Even the briefest look at Oiwa's artistic career clearly shows that if on the one hand at the school of architecture he nurtured a profound interest in the city and its buildings, on the other hand this city is far from being designed after ideal, utopian principles. Oiwa's city is in fact an all-in-one city, one that not only contains all other cities, but also is laden with their past and present.

    Way before Oscar Oiwa's understanding of city began to expand as the artist took to traveling the world beginning with Tokyo, the land of his ancestors, his notion of urban life was informed by controversial hard rock, ranging from Lou Reed of "Walk in the wild side" to the Sex Pistols and Clash; by the comics of Robert Crumb and Moebius; by the dismal vision of Ridley Scott, of "Blade Runner", and Terry Gilliam, of "Brazil" and "Twelve monkeys;" by the remote and steady murmur of street and expressway traffic "around our sleep, as of dead souls blabbing around the edge of a dream", as Don DeLillo wrote in his "White Noise; by Anselm Kiefer's revised version of the biblical rivers Tigris and Euphrates in his "Mesopotamia," the highly dramatic painting he presented at the 1987 São Paulo International Biennial and that indelibly impressed Oscar Oiwa. In the work of our artist, these rivers are transported to the contemporary urban reality under the guise of a sooty and oppressive view of an overpass crossing above a thoroughfare.

    By the time the urban visions of Moebius led French filmmaker Luc Besson to shoot "The Fifth Element," they had already inspired Federico Fellini, the Italian master who took life in provincial towns, devastated large-city suburbs, and the chaotic and extravagant highway to Rome, and successfully transformed them into poetry and dreamlike visions. And just as Fellini made movies out of his visions of circus, variety shows, and people and scenes that he turned into deformed, grotesque comics - thus once again demonstrating that the old chasm between high culture and low culture is an issue to be discussed by obstinate Adornian spirits -, so Oiwa starts from the iridescent, parodic and keenly visual realism of comics to address the city and the history of art itself. One example is the series "Masterpieces - The Ancient Museum Collection", of 2000, in which the artist revisited masterpieces of world history of art from his own very personal viewpoint.

    Evidently, Oiwa does not draw from these cultural references only. By and large, his themes spring from expeditions to cities that he visits while exercising his nomadic spirit, i.e., his inclination for uprooting that makes him a citizen of all places. While strolling the city streets or flying the world skies, taking in the sights below like a bird's-eye view, the artist becomes aware of the deep wounds that progress inflicts on the flesh of metropolises, on whose dilacerated margins the previously crystal-clear brooks have turned into streams of liquid and solid waste. Oiwa scrutinizes toppled buildings and their weather-beaten, forgotten rubble. He takes promenades through gardens with frost-burnt lawns and shrubbery, and fountains that issue streams of blackish liquid from which toxic vapors emanate. He takes tours of the garbage dumps that flourish on the city's outskirts, at which animals and people scavenge for food scraps. As the artist emphatically and dramatically states through chunks of meat, entrails, and bones assembled in the form of continental maps, food is the driving force of everything. In turn, just about everything - from continents to merchandise in a shop display - may be reduced to food. The artist concludes that, in fact, the pure and simple quest for food is behind everything - from abject poverty to opulent wealth, from restraining pragmatism to dreams of freedom.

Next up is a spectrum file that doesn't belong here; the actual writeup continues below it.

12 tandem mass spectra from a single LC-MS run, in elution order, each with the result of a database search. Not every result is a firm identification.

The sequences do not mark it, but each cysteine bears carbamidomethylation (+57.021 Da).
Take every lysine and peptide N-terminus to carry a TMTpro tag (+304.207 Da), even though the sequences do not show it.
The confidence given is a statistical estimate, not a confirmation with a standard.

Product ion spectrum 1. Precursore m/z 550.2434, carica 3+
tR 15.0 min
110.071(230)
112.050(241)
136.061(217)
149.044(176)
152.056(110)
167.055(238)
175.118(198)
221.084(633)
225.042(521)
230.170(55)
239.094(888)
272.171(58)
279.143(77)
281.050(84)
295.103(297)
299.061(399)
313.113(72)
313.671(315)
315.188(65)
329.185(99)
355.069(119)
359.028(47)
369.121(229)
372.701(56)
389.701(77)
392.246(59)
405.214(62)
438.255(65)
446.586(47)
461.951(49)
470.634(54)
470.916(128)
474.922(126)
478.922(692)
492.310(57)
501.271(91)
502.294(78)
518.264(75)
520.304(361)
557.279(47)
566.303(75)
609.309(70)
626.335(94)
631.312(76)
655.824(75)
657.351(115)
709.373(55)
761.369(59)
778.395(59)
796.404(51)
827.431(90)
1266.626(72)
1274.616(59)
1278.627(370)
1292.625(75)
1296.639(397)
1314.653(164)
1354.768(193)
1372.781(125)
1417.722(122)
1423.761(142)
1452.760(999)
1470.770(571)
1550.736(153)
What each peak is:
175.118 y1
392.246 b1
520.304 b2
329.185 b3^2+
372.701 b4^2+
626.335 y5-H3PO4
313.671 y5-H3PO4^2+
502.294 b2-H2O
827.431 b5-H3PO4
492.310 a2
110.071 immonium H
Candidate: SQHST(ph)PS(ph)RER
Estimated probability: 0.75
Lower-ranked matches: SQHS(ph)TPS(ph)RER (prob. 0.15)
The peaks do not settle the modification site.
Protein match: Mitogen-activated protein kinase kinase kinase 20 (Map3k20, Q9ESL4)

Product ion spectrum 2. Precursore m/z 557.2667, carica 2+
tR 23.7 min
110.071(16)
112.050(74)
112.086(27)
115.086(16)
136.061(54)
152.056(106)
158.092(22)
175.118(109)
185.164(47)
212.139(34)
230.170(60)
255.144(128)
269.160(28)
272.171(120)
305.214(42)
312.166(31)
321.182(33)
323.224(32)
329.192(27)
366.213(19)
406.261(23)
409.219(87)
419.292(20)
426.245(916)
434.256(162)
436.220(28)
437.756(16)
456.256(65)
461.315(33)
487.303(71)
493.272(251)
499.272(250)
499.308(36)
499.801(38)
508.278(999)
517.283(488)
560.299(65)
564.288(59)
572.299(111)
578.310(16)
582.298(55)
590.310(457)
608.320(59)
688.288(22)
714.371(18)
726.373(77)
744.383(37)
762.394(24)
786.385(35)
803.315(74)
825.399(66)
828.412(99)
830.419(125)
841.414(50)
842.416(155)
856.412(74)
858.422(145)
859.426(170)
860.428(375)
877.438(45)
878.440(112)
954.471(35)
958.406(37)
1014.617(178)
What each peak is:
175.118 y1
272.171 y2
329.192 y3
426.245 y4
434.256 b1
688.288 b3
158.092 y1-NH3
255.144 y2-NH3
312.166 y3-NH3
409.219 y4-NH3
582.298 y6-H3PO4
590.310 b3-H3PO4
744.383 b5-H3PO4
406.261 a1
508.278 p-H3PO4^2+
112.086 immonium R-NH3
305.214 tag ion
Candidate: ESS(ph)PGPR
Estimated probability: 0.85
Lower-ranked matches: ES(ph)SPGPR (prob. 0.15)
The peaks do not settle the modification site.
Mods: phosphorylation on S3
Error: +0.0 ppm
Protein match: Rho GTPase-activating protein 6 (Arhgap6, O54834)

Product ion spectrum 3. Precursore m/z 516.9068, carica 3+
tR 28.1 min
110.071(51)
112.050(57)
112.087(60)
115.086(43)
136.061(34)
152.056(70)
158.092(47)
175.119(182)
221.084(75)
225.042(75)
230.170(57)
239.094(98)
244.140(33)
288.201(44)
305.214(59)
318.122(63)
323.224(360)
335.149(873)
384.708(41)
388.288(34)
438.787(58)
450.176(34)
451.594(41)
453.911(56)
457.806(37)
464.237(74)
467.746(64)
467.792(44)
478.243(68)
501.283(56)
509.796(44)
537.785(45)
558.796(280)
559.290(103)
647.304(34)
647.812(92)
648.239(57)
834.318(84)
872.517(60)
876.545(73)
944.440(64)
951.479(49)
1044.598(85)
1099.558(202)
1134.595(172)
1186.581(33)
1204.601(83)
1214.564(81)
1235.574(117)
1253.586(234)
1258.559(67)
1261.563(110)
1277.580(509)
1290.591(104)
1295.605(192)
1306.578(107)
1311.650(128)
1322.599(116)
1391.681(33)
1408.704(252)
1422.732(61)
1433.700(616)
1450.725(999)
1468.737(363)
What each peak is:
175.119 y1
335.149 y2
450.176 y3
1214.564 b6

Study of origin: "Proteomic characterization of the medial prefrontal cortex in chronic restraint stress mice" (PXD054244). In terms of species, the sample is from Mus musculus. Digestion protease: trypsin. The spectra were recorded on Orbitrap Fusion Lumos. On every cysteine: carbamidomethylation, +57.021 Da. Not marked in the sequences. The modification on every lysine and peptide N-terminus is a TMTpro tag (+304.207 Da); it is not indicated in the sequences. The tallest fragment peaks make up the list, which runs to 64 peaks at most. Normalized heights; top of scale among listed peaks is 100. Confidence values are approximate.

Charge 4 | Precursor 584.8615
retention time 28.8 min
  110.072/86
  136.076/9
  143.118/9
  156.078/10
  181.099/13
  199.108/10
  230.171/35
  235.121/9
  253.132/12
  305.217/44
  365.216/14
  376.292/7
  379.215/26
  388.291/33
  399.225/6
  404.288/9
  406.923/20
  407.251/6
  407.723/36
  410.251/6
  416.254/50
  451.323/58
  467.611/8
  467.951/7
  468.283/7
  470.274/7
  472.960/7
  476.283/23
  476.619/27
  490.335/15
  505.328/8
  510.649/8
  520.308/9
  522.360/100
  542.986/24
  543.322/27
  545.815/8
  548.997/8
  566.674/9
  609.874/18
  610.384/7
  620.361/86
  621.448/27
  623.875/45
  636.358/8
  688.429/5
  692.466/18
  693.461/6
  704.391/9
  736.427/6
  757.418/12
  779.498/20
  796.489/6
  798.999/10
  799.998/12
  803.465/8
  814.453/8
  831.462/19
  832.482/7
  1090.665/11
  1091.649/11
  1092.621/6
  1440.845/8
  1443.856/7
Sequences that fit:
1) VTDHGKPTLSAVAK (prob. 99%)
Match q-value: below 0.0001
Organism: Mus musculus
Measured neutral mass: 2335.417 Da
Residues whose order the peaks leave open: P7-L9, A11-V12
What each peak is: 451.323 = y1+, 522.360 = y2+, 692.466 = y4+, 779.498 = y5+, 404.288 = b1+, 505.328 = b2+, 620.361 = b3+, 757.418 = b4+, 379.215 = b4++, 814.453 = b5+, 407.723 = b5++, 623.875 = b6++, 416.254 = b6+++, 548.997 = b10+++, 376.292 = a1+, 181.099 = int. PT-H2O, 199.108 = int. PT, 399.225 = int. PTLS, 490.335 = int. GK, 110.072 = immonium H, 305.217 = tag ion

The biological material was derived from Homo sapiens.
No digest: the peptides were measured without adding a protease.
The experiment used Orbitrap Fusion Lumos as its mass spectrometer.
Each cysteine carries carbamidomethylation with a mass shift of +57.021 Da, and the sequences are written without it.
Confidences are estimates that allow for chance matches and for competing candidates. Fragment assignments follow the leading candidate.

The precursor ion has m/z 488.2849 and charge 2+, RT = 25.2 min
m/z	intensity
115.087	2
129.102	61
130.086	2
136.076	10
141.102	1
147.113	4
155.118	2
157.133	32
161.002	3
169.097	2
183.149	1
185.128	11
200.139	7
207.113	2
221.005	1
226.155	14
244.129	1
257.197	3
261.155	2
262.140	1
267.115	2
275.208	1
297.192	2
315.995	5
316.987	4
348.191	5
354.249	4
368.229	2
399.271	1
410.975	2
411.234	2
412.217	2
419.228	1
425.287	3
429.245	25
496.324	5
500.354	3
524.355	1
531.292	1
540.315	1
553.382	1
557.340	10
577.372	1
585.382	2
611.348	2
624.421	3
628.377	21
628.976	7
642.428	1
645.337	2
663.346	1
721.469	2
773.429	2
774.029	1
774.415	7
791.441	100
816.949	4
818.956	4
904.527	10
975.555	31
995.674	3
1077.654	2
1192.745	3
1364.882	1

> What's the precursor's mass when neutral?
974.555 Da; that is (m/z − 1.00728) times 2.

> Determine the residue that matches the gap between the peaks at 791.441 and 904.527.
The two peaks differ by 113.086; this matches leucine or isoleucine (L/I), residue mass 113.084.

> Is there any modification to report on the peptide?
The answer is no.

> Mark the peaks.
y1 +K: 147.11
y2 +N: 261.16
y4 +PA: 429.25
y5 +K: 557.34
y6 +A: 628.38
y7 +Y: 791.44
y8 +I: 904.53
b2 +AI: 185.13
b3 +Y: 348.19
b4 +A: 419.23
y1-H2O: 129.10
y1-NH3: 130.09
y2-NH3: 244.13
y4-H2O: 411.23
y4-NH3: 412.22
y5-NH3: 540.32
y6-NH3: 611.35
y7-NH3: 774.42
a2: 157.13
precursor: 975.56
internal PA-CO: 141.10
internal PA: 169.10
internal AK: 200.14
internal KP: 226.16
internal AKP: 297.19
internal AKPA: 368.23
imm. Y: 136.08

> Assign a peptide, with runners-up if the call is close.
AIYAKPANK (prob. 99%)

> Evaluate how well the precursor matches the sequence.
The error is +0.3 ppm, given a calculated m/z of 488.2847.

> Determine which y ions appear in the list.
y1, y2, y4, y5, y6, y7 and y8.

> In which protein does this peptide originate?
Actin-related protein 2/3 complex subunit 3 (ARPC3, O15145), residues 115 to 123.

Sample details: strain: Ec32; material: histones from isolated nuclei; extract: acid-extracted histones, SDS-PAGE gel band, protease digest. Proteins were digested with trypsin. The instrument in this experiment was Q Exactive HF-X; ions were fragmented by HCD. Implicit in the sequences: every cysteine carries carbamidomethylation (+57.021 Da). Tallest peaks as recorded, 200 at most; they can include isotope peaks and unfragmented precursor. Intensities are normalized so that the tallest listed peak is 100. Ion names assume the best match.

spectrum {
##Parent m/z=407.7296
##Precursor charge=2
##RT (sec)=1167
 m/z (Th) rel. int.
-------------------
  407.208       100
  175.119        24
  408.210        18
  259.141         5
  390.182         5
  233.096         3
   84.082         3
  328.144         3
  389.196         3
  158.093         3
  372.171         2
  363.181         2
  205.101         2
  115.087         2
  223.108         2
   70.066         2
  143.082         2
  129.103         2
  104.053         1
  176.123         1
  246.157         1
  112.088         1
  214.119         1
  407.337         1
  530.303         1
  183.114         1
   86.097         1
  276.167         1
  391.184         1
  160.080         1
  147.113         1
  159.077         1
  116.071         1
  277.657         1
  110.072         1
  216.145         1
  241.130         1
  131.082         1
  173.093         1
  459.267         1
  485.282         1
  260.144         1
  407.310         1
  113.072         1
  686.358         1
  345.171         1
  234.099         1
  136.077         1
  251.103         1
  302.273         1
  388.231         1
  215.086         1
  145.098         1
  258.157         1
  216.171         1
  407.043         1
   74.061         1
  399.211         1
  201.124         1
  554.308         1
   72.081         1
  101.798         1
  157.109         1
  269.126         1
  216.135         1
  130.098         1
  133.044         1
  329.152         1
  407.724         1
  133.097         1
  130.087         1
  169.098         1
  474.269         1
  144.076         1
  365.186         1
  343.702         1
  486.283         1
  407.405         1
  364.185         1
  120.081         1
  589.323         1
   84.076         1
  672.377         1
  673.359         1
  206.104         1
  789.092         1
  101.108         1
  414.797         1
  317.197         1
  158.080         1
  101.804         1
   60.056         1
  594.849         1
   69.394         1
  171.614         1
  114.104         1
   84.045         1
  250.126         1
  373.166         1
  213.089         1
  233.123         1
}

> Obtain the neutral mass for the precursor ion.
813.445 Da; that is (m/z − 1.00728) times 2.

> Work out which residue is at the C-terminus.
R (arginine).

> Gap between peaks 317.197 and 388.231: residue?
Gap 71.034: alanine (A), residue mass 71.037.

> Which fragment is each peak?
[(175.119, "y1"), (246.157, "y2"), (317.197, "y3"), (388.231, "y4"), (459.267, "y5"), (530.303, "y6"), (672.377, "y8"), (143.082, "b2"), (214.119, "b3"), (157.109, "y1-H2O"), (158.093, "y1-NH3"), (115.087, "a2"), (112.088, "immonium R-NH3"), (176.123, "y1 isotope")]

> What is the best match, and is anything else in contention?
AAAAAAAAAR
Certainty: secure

Not that cities are thus reduced. On the contrary, the artist views them as if through a device capable of recording present, past and future, all at once. Like the earth's crust, the city is formed by the movement of its various strata, and Oiwa's systematic resource to large-format paintings and installations are meant to provide the spectator - often from an unexpectedly lyrical vantage point - a notion as realistic as possible of an actual landscape, a view as spectacular as the glowing twilight observed in cities with greater air pollution, or the deadly bombardments aired on TV with voluptuous imagery comparable to that of a firework show.

    Finally, beauty is everywhere, even if it be a beauty impregnated with danger, as in the clouds of poisonous gas that yield acid precipitation. Yet, is this not the nature we have created? Ultimately, as the artist himself notes, everything dies before it is reborn, beginning with people "whose bodies turn into dust particles that are washed down streams, and then suspended in the atmosphere as clouds in the sky. In turn, clouds precipitate rain, and rain water eventually issues life." So, there is nothing to be sorry about. Rather, in view of the falling rain - whether it be lethal flowers, snowflakes or pieces of charcoal -, of the crumbling world, and of cities that exhale colorful puffs, there will always be a chameleonic, cunning life delicately and yet firmly perched on a slender branch, accustoming itself to the environment no matter how inhospitable, and feeding on whatever it can find to keep on going a bit further.

    Agnaldo Farias

    University of São Paulo, School of Architecture and Urbanism


1. In fact, the edition of the Venice Biennale was an epiphenomenon of a debate that harks back to the CIAMS (International Congress on Modern Architecture), of the 1950s, and is commented in seminal books by Aldo Rossi and Robert Venturi, respectively "The Architecture of the City" and "Complexity and Contradiction in Architecture". These books first released in the 1960s were only published in Brazil in the late 1990s!

2. Octavio Paz, "Literatura de Fundação", in Signos em rotação (Signs in Rotation). São Paulo: Perspectiva, 1996, p.127, translated herein from the Portuguese.

Cortesy: Thomas Cohn Gallery, São Paulo